“Where are we on overturning the plea, I can’t get a hold of Diane,” our girl asks, her heart in her voice. Oh, crap. “What do you mean?” he asks, his voice rougher. “Your plea, the Brady violation,” she says, not twigging to the obvious.  God, this is what happens when you dismiss someone without a word of explanation, Lockhart:  she goes and blabs the secret plan you didn’t bother to tell her was secret.  And now your partner’s going to be an angry wreck.  Cary leans forward, mouth hanging open. When he’s unable to get a complete sound (let alone a word) out, Alicia belatedly realizes what she must have done.  “It, um, okay, let me call you back,” she says, shaking her head at her own ignorant folly.  In his hotel suite, Cary lets her words sink in, trying to catch up to the implications.

“Your Honor, we would like to subpoena the backup drives of the CPD’s fourth district,” Diane tells Judge Cuesta as she and Geneva Pine approach the bench.  “This is completely unnecessary, Your Honor. Detective Prima stated on the record that he never received an email from Toronto.”  Crap, he did?  On the other hand, what else is he going to say? “Then he shouldn’t mind us taking a look at the backup,” Diane essays. You know you only have four hours left, Cuesta reminds her. “I do, Your Honor,” she smirks. “It’s very dramatic.”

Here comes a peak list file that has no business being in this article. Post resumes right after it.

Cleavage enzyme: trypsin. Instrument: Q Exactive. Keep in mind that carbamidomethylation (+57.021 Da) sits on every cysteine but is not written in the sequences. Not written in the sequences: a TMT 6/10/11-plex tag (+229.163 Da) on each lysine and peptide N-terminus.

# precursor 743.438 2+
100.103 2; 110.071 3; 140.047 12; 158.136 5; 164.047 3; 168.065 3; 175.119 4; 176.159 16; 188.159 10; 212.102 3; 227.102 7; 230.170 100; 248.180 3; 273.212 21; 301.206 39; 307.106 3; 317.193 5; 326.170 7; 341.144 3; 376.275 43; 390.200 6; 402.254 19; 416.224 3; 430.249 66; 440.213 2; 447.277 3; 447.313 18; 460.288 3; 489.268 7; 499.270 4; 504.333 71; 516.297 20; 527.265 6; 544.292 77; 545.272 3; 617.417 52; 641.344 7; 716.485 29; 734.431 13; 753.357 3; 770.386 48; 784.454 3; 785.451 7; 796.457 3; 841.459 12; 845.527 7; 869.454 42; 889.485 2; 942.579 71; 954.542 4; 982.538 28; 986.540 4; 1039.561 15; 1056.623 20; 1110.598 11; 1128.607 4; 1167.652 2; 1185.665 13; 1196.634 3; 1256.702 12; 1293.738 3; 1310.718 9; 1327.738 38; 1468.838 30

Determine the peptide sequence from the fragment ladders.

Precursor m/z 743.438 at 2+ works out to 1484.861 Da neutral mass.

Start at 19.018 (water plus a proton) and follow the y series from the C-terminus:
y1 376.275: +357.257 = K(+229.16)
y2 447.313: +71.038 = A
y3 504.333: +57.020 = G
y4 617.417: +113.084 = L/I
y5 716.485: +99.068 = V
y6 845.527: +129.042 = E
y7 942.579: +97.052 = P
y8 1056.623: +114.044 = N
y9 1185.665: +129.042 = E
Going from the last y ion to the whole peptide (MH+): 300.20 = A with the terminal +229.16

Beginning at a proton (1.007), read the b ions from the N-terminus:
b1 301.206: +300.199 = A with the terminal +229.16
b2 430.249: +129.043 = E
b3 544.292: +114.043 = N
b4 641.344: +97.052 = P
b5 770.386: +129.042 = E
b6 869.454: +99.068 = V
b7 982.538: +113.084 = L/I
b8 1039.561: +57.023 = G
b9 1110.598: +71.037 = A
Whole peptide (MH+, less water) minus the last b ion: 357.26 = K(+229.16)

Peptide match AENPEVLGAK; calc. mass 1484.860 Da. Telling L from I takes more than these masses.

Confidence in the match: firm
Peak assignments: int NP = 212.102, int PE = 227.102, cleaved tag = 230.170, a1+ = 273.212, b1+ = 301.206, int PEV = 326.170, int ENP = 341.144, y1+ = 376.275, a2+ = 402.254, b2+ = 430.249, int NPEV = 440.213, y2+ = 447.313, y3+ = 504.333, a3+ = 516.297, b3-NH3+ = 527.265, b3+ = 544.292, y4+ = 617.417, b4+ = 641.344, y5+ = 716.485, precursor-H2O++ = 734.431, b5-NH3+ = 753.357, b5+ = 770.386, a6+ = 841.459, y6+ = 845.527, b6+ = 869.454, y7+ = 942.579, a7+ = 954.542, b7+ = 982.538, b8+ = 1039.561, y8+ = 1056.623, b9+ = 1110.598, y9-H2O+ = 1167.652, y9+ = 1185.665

“Objection!  The defense is trying to manipulate your affection for the dramatic, Your Honor.”   That’s so funny.  Diane looks positively impish. “I know she is, Madam ASA,” Cuesta scoffs before smiling up at the ceiling, “and yet I do love the dramatic. Subpoena approved. And if I were you, Miss Lockhart, I would race out of this courtroom right now.”  Oh, she does, with thanks and a smile on her lips.  Smiling himself, Cuesta watches her go.

Which brings us to code, of course, green on a black screen; Kalinda’s voice-software friend has her into the CPD system, and he can access anything, including Detective Prima’s files.  That’s where the good news stops, however;  Prima didn’t get the email from the Canadian authorities.  There appears to be a record that the email was sent, but not received, so they go hunting in the meta-data to see if perhaps it was received but had been deleted, and “the meta-data don’t lie.” You have to stop trying so hard, guy.

As she paces the room, Kalinda get a call from an unknown number.  She purses her lips, assuming that it’s one of Bishop’s contacts looking for that favor. She rolls her eyes, and answers. “Are you the girlfriend?” Mike Damon asks. Ha.  She’s totally confused. “Ah, who is this?” she asks. “It’s the damn tooth fairy, are you his girlfriend?”  Sigh.  “Is this the Bishop call?” she wonders. “This is the prison consultant,” Meaty barks, “and your boy’s throwing up in the bathroom, right now, and if I were you I’d get your ass down here right now and do your job.”  Her job?  Okay, that’s not a little offensive. “My job,” she asks, annoyed. “What’s my job?”  “It’s your boyfriend’s last four hours of freedom, you need to screw his brains out.”  Oh, he’s such a classy one.